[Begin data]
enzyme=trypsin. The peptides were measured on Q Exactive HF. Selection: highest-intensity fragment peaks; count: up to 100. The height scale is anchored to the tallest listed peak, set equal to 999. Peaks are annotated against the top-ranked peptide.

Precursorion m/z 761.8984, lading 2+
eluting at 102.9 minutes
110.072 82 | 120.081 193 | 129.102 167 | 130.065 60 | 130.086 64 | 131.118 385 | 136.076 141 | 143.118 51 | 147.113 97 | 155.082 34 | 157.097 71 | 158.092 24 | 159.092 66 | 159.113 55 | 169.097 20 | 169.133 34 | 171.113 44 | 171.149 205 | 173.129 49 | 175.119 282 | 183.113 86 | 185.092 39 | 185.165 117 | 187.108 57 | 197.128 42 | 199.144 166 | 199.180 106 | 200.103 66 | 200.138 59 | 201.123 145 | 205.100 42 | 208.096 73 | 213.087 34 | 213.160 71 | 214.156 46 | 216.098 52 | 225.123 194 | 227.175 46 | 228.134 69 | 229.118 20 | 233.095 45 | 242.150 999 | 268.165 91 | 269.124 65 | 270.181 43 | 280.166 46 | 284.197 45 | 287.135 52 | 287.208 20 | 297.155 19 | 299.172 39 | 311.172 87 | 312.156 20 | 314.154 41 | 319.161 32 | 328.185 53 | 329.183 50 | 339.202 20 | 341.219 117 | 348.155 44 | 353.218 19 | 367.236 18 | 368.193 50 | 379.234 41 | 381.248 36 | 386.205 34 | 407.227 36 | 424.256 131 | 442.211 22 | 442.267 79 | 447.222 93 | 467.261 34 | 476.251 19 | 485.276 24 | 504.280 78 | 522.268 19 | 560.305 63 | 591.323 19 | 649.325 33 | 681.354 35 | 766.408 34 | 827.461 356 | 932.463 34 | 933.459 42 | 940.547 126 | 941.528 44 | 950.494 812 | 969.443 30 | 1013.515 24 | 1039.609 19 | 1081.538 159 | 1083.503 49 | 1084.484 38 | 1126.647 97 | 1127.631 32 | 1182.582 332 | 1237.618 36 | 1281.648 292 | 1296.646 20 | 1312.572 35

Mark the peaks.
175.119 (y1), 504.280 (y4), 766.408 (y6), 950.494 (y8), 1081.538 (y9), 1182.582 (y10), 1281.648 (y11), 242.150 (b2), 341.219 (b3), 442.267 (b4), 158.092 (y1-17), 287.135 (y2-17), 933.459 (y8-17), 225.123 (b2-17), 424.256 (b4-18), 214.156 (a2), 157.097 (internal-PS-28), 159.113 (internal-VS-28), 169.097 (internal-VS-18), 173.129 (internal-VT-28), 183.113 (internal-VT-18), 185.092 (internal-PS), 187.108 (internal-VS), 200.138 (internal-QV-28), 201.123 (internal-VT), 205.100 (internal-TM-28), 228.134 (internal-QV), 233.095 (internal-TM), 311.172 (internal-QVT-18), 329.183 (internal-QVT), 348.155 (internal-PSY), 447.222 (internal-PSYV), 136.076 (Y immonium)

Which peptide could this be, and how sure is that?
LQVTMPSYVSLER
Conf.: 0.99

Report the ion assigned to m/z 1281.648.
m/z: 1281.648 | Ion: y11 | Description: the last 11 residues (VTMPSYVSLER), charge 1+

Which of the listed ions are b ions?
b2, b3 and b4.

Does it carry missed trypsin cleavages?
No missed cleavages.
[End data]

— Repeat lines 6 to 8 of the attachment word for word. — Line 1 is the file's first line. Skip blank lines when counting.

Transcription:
175.119 (y1), 504.280 (y4), 766.408 (y6), 950.494 (y8), 1081.538 (y9), 1182.582 (y10), 1281.648 (y11), 242.150 (b2), 341.219 (b3), 442.267 (b4), 158.092 (y1-17), 287.135 (y2-17), 933.459 (y8-17), 225.123 (b2-17), 424.256 (b4-18), 214.156 (a2), 157.097 (internal-PS-28), 159.113 (internal-VS-28), 169.097 (internal-VS-18), 173.129 (internal-VT-28), 183.113 (internal-VT-18), 185.092 (internal-PS), 187.108 (internal-VS), 200.138 (internal-QV-28), 201.123 (internal-VT), 205.100 (internal-TM-28), 228.134 (internal-QV), 233.095 (internal-TM), 311.172 (internal-QVT-18), 329.183 (internal-QVT), 348.155 (internal-PSY), 447.222 (internal-PSYV), 136.076 (Y immonium)

Which peptide could this be, and how sure is that?
LQVTMPSYVSLER